14 Scariest Bags in Horror Movies

Bags are everyday objects. They’re useful for holding many things. They also hold the potential to be utterly terrifying.

Bags don’t get much scarier than the one in Asami’s room in Audition (1999).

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When thinking of the scariest objects in horror movies, specific items might come to mind. Freddy’s bladed glove. Jason’s machete. Leatherface’s chainsaw. All iconic, all scary. But what about something more generic, something you might see in your everyday life that can be frightening when wielded the right way? Maybe a pair of scissors, or possibly a hammer? What about a bag?

Bags are some of the most versatile objects in horror movies. They are often used as killing implements. A scene where a killer uses a plastic bag over someone’s head is a common sight, and it’s almost always disturbing. But the horror potential of bags doesn’t stop there. They’re not just weapons. Bags are also used as disguises, sometimes in extremely memorable ways. And many times it’s not the bag itself that’s frightening, it’s the thought of what might be inside that terrifies us the most. Collected here are a few of the scariest bags to ever appear in a horror movie.

The Scariest Bags in Horror Movies

Black Christmas (1974)

Clare sits behind the attic window in Black Christmas (1974).
Maybe the best thing about Clare’s death by plastic bag is that it is never discovered, despite being visible through the attic window. Well, Clare is discovered once, but the person who finds her body is quickly killed as well.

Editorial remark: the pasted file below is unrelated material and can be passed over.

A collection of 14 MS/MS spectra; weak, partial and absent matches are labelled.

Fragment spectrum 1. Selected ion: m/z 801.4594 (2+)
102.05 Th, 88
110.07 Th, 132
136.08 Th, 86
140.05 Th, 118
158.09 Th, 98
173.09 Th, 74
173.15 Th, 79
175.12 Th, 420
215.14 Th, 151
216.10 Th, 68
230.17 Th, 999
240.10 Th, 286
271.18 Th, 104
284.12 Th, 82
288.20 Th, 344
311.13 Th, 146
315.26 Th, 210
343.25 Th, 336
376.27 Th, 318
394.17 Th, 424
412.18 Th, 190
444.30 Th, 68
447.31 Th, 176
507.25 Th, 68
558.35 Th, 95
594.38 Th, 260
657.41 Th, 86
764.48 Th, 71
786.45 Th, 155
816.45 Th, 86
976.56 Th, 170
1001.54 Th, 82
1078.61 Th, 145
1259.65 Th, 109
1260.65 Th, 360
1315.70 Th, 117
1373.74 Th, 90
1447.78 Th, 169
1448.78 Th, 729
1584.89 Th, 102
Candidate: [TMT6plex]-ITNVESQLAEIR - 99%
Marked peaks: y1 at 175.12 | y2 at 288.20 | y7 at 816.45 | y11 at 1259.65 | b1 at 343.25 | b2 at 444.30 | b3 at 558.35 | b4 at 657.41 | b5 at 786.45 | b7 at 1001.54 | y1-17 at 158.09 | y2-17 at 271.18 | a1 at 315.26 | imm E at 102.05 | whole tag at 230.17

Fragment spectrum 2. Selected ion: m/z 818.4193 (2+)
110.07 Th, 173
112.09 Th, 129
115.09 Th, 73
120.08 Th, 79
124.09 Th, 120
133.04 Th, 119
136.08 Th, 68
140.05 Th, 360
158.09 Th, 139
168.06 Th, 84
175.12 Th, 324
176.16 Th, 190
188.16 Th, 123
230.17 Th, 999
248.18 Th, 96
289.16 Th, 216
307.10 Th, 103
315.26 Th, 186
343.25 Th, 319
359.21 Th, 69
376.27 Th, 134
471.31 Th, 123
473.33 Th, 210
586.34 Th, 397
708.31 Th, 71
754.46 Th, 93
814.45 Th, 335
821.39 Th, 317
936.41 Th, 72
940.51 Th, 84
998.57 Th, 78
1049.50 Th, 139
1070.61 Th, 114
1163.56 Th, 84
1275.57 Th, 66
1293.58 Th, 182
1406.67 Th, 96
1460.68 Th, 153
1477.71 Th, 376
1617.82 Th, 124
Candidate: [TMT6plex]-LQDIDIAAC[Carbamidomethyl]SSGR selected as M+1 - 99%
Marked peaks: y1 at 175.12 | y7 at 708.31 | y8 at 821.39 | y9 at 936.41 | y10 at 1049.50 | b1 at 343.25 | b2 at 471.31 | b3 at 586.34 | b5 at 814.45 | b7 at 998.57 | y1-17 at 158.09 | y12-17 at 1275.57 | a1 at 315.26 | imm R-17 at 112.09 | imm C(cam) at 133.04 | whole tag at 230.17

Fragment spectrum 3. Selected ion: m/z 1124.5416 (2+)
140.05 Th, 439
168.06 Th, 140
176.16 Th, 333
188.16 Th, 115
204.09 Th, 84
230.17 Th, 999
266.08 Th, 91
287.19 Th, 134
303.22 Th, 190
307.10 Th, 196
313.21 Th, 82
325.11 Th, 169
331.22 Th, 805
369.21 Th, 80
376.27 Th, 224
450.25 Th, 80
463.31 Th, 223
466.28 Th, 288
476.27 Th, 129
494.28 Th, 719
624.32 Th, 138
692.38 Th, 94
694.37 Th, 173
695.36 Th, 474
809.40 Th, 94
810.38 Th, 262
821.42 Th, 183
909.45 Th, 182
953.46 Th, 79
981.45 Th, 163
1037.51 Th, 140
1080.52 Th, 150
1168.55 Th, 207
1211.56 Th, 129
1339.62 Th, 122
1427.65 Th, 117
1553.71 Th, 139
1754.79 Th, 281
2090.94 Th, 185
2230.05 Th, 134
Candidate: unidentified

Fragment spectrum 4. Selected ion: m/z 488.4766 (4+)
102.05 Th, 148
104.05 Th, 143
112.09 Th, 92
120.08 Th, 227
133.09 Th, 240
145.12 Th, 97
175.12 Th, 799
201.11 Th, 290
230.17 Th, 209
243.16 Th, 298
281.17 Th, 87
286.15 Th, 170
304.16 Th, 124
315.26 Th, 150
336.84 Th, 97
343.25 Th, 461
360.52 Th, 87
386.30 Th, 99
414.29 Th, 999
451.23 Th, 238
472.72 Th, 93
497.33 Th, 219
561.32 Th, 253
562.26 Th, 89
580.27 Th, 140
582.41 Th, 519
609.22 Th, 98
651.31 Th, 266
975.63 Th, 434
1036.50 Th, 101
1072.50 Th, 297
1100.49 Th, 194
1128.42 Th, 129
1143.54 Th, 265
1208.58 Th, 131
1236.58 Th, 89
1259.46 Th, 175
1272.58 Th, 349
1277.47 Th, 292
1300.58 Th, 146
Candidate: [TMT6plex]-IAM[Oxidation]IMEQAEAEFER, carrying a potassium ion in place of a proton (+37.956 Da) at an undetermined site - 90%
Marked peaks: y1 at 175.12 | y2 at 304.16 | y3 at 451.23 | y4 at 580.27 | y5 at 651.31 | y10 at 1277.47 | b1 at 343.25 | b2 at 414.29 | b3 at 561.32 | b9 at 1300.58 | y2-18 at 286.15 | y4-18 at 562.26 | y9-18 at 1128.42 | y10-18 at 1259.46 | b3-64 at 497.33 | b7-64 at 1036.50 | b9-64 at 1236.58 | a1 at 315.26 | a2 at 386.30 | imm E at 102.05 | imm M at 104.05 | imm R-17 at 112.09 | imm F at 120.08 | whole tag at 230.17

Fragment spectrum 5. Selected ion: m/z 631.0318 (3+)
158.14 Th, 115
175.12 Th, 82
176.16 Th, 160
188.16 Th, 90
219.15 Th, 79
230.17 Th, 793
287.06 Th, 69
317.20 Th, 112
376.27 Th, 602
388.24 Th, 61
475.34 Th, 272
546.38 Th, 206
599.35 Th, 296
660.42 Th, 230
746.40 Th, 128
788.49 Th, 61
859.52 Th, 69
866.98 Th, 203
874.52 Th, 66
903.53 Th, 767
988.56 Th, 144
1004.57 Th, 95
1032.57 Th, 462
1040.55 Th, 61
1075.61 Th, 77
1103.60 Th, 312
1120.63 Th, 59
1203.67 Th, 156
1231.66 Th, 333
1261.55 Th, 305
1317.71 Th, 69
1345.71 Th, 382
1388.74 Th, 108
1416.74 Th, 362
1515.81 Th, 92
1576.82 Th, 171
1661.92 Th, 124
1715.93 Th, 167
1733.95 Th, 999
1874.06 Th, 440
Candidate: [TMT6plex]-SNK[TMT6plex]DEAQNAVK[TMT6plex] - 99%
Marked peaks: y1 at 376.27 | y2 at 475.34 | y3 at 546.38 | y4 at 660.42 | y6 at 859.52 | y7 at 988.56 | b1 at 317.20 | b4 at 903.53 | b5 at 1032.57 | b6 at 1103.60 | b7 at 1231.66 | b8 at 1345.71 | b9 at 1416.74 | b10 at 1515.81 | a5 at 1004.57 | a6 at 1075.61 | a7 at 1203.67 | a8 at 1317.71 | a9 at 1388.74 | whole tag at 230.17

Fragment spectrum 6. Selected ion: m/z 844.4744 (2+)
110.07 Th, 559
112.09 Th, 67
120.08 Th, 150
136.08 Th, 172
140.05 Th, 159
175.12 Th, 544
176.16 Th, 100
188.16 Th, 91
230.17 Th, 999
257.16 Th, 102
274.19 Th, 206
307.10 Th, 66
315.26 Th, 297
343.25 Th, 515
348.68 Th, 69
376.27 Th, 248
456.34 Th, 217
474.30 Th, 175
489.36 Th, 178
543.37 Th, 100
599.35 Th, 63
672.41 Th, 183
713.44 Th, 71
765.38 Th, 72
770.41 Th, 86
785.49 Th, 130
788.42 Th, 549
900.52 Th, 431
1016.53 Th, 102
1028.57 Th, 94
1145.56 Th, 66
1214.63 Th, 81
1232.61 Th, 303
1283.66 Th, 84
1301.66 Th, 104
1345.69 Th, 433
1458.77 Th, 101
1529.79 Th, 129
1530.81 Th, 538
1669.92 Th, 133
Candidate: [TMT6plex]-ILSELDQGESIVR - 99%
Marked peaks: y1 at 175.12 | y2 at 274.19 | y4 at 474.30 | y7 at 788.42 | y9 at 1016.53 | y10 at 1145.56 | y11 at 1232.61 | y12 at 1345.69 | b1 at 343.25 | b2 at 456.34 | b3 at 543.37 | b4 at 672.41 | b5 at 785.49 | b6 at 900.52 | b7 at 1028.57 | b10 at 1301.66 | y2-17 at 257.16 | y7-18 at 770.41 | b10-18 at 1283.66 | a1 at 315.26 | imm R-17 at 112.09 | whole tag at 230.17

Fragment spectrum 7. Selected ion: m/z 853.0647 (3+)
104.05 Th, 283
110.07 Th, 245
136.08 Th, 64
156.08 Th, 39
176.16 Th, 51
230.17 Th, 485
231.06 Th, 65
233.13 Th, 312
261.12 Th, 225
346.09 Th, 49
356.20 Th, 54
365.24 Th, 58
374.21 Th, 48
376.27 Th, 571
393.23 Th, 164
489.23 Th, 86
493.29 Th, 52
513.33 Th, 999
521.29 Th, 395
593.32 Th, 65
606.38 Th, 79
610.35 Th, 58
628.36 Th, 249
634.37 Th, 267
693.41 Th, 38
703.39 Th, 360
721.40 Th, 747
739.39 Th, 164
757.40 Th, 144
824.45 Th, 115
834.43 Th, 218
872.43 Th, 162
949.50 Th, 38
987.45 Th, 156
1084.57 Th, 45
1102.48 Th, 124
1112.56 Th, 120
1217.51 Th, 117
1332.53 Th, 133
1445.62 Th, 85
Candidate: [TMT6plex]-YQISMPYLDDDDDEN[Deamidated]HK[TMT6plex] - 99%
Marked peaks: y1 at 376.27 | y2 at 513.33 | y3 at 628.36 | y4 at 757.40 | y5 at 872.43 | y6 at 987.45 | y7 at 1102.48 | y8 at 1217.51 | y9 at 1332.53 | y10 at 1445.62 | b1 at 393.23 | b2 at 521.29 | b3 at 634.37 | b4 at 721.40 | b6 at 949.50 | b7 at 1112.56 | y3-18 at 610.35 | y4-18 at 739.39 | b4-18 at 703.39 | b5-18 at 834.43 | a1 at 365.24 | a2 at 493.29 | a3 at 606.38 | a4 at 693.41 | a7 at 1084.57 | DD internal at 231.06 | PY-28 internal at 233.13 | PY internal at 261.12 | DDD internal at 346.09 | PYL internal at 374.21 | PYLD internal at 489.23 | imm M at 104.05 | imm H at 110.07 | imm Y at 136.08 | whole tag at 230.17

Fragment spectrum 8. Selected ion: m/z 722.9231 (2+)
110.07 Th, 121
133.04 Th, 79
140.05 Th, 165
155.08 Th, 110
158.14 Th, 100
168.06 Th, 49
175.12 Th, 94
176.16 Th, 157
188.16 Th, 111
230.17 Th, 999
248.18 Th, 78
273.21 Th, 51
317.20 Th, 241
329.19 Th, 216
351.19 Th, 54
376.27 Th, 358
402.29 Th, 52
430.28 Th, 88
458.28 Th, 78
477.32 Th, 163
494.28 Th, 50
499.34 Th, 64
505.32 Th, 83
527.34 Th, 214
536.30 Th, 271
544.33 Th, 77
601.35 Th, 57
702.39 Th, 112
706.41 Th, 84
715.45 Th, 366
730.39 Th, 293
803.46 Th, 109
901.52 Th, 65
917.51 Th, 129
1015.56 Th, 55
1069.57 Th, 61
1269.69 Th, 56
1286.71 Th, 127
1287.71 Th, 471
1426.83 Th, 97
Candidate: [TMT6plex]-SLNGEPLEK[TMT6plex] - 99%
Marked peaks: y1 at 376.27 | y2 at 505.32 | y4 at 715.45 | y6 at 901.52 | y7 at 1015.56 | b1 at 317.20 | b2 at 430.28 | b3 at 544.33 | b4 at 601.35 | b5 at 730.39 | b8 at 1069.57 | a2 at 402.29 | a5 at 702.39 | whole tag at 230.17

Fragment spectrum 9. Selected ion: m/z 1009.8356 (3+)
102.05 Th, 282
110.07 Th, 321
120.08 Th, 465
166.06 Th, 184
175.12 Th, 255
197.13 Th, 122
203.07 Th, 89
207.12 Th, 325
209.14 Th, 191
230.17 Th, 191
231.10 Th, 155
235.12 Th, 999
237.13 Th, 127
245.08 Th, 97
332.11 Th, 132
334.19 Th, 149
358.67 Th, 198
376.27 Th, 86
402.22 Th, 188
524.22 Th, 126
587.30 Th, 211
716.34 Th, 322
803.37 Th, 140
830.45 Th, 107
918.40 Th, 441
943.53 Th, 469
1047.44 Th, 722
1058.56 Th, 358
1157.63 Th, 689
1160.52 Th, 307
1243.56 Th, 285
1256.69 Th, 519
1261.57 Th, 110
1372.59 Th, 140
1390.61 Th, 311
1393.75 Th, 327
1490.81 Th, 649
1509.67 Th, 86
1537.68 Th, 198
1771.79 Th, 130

Black Christmas is an instantly recognizable part of the holiday season for horror fans. Of its many memorable images, the sight of Clare, dead, sitting in a chair with a plastic bag covering her frozen-in-fear face, is what endures the most. The image is so wonderfully upsetting that it made it onto the original posters for the film. It’s not just the sight of Clare’s plastic-covered face framed in the attic window that makes it such an eerie piece of slasher history. Her death scene, in which she is attacked in her room while her sorority sisters have a party downstairs, is particularly unnerving.

Friday the 13th Part 2 (1981)

Jason wears a bag and carries a pickaxe in Friday the 13th Part 2 (1981).
Steve Dash and Warrington Gillette both played Jason in Friday the 13th Part 2.

When people think about bag-headed slasher villains, Jason Voorhees is surely near the top of the list. In his first appearance in the franchise as an adult in Friday the 13th Part 2, Jason wears a bag over his head with a rope tied around his neck. The bag isn’t as memorable as the hockey mask Jason acquires during Friday the 13th Part 3, but it’s entirely debatable whether or not the bag-mask is more or less scary.

A Nightmare on Elm Street (1984)

Tina is zipped up inside a bloody body bag in A Nightmare on Elm Street (1984).
Tina appears in the body bag twice throughout Nancy’s dreams in the movie.

In the early 1980s, Wes Craven was trying to create something new and different within the genre he’d found himself inextricably associated with. What he made was A Nightmare on Elm Street, a film with some of the most haunting and disturbing imagery in all of horror. One scene in particular that stands out is when Nancy falls asleep in class the day after her best friend Tina is killed. As Nancy dozes off, she see a figure through the classroom doorway. Standing in the hallway is Tina, zipped up in a transparent body bag, with blood staining the inside of the bag. Following Tina’s blood trail into the hall, Nancy then sees Tina’s body, still in the bag, dragged away by invisible hands. It is one of the most striking images in a movie filled with beautifully grotesque imagery.